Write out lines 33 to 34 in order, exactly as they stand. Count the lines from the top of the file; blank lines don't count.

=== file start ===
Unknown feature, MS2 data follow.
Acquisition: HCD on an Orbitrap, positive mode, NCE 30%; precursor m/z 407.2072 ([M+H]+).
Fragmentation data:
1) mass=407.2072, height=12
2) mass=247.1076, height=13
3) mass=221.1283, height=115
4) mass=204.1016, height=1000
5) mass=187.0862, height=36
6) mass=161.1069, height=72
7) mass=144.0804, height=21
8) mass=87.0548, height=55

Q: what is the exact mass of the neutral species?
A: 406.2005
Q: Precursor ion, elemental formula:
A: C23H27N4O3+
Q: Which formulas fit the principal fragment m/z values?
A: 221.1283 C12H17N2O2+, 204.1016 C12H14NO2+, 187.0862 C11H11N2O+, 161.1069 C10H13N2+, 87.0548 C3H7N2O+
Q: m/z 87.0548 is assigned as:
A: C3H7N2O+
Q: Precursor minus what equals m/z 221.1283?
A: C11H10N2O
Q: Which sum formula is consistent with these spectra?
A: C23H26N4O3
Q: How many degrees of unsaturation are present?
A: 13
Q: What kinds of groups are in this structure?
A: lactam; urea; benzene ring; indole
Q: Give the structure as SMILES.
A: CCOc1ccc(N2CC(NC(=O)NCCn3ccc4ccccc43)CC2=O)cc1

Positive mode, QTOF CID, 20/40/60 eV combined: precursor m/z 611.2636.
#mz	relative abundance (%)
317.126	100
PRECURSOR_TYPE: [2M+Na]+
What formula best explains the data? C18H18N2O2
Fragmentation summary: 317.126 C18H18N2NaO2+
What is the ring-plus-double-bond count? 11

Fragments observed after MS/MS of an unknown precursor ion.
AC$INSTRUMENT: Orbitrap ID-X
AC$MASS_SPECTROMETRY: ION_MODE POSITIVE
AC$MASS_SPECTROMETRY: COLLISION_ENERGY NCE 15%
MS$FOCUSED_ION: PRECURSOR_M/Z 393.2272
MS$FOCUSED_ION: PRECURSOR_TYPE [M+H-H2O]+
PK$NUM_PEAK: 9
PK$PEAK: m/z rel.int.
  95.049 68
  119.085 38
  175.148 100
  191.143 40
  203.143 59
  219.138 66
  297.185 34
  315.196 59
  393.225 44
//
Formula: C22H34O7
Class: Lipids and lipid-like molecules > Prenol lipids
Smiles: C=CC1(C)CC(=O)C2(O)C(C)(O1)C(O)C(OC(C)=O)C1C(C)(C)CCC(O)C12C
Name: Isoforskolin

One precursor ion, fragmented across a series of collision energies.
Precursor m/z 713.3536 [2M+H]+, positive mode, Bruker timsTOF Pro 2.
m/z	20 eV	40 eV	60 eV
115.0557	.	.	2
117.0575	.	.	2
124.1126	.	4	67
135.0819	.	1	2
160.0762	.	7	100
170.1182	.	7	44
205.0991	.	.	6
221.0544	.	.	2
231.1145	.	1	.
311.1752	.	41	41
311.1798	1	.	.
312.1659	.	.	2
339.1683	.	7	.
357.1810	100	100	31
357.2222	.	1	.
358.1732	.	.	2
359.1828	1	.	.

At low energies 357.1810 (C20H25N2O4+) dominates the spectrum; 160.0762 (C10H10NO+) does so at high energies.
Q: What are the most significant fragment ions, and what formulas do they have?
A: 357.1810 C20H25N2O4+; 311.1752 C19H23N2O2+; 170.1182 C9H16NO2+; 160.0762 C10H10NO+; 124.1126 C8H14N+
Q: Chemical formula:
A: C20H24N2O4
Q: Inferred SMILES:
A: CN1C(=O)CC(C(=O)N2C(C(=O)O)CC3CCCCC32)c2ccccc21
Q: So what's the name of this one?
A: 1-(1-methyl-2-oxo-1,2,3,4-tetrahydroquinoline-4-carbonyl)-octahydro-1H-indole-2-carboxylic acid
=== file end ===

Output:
PRECURSOR_TYPE: [2M+Na]+
What formula best explains the data? C18H18N2O2